Vettel Suggests He Won’t Retire Until He’s Won A Title For Ferrari – WTF1

Vettel Suggests He Won’t Retire Until He’s Won A Title For Ferrari

The two weeks between Monaco and Canada seemed to be rife with all sorts of strange rumours – as well as the rubbished Nico Hulkenberg-to-Red Bull murmur came claims that Vettel was thinking about packing it all in at the end of this season.

It’s true that things haven’t been going Vettel’s way lately – the clumsy way his title campaign fizzled out last year, the apparent continuation with his costly spin in Bahrain, and the threat from a fast, determined young teammate in Charles Leclerc all seem to point to a situation where it would be quite easy to walk away. And while he may only be 31 years old, with 225 races under his belt you could forgive him for perhaps being a bit burnt out, especially with how he mentions enjoying doing mundane things – the highlight of his winter was being able to cook breakfast at home.

It’s an admirable quality for a driver to enjoy their privacy, and the prospect for Vettel walking away from the drama to go and enjoy the quiet family life might be an appealing one.

However, Sebastian is still fuelled by the desire to deliver success to the Scuderia before he packs it all in. He told Autosport:

“I never said anything like it so I don’t where [the rumours] come from. I think I can stop whenever I want, and the team can probably kick me out whenever they want, but I think I’m very happy with the team and I hope the team is happy with myself. I’m very hungry and I have a mission here to win, that’s really the only thing that matters to me, to win with Ferrari, and that’s what I’m working for. Currently we’re not winning, so you can make the maths, and we still have something to do.”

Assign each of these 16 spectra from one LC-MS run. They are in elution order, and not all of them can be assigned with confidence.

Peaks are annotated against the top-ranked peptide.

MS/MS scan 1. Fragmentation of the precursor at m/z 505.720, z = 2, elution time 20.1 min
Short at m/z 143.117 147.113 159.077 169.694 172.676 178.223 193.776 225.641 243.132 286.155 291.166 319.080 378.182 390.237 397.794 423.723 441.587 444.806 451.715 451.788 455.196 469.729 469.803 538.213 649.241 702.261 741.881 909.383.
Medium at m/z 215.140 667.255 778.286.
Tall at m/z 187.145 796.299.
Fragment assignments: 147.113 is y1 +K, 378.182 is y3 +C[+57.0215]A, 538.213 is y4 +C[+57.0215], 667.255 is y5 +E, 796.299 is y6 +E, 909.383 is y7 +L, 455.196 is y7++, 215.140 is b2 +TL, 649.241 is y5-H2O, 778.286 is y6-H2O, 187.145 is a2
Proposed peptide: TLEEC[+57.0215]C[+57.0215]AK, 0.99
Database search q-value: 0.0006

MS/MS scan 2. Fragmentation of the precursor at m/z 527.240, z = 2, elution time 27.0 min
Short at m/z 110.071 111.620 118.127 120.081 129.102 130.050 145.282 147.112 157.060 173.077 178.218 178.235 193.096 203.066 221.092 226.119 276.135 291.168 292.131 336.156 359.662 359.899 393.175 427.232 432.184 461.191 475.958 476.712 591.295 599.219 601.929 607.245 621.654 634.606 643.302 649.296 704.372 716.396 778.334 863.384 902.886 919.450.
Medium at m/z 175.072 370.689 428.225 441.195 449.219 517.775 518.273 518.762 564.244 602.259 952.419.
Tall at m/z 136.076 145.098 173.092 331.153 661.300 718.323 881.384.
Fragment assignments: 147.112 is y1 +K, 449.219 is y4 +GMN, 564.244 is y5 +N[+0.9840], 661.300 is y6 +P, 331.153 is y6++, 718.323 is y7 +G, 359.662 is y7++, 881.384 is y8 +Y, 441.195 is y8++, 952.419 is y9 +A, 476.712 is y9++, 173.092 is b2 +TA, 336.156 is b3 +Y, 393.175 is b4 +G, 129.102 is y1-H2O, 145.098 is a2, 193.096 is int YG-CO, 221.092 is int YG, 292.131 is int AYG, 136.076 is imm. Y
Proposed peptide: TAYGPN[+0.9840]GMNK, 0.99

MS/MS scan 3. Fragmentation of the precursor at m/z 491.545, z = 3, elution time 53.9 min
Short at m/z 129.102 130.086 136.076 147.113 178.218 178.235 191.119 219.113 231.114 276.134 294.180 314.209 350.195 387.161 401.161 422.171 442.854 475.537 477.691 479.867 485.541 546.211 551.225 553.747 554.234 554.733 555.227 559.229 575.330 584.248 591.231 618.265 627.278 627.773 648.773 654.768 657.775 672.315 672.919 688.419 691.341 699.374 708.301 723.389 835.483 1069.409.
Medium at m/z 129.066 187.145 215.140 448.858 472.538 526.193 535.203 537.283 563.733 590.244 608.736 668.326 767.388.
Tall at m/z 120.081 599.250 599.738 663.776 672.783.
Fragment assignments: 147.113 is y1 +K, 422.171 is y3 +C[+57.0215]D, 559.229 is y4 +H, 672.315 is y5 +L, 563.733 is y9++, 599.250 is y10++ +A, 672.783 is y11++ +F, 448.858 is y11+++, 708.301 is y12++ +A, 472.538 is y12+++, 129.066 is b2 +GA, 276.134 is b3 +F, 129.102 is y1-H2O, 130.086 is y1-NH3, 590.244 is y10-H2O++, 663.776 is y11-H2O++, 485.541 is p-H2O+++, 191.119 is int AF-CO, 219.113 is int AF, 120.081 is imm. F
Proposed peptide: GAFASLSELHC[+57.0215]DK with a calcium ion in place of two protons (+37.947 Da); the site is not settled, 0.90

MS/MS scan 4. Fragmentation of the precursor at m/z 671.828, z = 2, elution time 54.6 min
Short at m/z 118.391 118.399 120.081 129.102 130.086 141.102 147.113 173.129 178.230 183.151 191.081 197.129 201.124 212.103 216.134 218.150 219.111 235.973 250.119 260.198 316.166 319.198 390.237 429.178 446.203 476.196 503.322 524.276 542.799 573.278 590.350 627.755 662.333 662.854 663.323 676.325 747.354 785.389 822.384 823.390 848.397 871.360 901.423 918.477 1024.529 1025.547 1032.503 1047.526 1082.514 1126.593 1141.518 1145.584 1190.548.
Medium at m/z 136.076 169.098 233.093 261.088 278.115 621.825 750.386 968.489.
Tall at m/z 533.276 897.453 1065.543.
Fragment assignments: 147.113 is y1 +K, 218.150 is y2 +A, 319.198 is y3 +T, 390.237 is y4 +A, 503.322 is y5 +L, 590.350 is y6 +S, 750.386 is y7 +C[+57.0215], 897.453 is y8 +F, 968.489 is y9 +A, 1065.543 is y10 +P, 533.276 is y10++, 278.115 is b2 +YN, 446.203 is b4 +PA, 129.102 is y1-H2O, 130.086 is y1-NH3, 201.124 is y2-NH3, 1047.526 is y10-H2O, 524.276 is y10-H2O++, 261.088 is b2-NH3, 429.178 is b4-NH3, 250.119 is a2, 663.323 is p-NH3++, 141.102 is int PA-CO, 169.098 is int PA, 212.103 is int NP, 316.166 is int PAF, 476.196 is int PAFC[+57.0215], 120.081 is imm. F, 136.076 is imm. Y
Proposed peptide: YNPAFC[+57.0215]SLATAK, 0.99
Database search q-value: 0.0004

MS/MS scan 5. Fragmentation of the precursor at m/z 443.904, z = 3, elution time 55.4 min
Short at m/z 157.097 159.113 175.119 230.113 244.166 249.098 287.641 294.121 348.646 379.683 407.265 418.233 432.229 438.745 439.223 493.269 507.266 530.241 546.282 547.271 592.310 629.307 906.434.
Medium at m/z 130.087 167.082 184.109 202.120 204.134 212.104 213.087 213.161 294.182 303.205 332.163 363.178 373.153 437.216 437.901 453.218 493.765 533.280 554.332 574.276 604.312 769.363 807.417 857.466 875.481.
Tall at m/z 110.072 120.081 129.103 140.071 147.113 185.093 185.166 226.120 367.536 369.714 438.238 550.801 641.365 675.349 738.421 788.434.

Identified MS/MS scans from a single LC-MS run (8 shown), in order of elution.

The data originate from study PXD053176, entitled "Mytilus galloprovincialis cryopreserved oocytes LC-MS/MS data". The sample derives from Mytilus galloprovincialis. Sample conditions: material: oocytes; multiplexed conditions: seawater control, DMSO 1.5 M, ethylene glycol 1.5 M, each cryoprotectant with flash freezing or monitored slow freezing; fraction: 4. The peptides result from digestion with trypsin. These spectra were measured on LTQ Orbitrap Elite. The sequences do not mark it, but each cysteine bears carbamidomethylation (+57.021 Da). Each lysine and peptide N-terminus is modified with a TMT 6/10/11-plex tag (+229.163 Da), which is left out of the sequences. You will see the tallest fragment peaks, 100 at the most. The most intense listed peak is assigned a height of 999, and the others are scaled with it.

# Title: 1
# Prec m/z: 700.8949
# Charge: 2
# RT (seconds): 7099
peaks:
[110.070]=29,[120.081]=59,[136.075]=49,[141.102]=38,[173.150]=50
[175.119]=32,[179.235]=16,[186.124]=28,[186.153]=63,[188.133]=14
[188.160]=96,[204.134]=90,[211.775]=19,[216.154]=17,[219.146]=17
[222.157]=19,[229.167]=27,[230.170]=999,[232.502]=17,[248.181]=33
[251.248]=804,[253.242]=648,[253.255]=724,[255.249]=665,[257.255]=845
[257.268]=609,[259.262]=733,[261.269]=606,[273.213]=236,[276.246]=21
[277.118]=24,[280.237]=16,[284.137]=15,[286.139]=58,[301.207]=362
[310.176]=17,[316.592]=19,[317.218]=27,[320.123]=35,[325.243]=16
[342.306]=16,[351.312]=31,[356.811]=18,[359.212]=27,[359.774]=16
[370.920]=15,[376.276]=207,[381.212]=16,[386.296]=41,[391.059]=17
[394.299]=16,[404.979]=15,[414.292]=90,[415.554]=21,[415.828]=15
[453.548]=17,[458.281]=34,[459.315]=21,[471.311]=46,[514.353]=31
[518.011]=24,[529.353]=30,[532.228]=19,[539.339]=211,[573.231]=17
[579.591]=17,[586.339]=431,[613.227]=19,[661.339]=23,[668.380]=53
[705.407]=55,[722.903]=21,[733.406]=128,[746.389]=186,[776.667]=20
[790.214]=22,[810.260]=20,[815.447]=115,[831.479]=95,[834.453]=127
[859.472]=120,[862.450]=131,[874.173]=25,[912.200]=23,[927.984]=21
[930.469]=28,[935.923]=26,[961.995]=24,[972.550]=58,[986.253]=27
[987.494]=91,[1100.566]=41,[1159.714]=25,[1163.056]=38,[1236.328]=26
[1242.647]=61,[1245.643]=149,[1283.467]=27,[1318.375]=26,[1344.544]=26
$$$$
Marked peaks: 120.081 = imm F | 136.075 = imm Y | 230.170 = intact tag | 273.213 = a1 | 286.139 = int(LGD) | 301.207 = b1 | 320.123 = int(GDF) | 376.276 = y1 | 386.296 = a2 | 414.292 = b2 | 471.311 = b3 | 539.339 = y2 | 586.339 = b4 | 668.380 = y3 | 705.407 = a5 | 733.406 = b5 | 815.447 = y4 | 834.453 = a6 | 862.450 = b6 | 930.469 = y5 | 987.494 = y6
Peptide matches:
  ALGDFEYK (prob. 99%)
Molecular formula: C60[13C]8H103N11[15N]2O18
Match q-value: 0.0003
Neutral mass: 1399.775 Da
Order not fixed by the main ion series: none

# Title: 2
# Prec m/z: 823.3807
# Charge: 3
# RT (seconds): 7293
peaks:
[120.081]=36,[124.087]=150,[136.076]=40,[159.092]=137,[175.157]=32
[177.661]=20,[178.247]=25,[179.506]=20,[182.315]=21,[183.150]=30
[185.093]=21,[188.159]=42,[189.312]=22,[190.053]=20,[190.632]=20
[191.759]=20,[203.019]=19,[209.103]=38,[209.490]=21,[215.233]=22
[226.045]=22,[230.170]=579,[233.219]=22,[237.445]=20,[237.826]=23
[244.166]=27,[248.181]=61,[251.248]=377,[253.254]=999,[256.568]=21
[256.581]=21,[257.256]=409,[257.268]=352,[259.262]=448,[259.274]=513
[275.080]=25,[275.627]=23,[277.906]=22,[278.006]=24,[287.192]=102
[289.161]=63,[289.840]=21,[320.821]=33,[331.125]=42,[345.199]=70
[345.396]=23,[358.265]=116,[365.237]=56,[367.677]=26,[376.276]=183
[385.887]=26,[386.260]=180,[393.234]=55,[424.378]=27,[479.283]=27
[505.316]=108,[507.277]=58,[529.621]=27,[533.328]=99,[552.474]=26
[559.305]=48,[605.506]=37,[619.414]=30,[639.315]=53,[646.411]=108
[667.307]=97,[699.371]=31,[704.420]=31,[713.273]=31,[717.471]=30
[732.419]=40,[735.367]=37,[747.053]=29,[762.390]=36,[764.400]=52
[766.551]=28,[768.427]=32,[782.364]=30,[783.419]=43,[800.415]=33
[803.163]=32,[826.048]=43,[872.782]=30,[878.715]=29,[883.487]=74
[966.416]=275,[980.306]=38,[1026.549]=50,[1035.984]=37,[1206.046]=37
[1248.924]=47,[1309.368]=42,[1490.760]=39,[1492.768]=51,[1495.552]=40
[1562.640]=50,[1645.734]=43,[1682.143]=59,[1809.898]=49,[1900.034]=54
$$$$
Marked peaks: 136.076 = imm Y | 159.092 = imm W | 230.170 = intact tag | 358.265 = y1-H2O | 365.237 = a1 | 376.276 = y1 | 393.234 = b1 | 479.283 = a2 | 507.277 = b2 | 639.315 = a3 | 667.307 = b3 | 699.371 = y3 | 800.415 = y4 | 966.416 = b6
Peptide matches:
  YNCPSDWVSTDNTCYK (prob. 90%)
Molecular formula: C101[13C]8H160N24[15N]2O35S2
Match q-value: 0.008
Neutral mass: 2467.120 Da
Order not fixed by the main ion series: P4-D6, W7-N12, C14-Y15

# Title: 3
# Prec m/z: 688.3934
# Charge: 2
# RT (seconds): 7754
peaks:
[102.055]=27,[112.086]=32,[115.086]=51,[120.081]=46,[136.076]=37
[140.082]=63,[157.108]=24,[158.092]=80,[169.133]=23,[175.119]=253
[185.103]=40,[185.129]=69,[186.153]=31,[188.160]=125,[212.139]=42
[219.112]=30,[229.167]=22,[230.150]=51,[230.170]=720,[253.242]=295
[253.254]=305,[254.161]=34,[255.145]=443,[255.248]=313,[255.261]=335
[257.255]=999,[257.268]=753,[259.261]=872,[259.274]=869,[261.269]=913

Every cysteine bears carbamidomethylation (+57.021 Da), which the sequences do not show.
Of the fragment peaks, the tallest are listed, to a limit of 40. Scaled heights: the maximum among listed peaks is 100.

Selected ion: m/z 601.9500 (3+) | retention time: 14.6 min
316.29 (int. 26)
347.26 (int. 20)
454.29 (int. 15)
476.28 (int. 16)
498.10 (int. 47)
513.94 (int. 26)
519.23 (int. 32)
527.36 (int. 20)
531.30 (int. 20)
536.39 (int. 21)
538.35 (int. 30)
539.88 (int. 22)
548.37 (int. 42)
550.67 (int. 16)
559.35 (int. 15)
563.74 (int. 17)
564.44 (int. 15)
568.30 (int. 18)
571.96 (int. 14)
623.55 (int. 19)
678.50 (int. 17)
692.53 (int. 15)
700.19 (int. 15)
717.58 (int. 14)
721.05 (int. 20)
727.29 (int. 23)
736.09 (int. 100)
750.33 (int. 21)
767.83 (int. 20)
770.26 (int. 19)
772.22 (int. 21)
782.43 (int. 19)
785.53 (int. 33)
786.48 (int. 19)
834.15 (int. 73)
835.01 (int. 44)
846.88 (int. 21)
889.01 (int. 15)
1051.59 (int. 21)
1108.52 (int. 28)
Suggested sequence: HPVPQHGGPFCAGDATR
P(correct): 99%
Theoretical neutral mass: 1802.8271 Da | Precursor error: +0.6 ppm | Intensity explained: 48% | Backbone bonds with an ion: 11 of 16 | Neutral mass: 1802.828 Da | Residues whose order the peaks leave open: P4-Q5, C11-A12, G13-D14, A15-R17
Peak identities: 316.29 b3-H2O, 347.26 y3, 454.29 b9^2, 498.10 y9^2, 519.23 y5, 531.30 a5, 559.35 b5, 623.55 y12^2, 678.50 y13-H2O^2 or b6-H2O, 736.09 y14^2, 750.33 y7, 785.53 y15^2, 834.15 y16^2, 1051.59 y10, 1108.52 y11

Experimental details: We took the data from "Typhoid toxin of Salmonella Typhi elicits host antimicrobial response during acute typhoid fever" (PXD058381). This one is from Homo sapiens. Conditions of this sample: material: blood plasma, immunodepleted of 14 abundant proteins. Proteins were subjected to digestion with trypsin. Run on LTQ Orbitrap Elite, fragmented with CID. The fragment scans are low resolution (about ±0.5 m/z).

On the subject of winning, Vettel boldly claimed that Ferrari’s chances this season aren’t over yet – as long as the team can get on a roll by the summer break.

“Before the summer break we need to be in a very very good shape to then use that momentum for the second half to turn it around. I’m not too stressed. We go step by step and we have certain things in the pipeline.

“I think we have an understanding of what the car needs. Some things that we can apply short-term, other things maybe more long-term. Then I think very quickly, within these weeks, we’ll find out where we are.”

Plenty of optimism there, sure – but then he’d hardly say it’s already over, would he?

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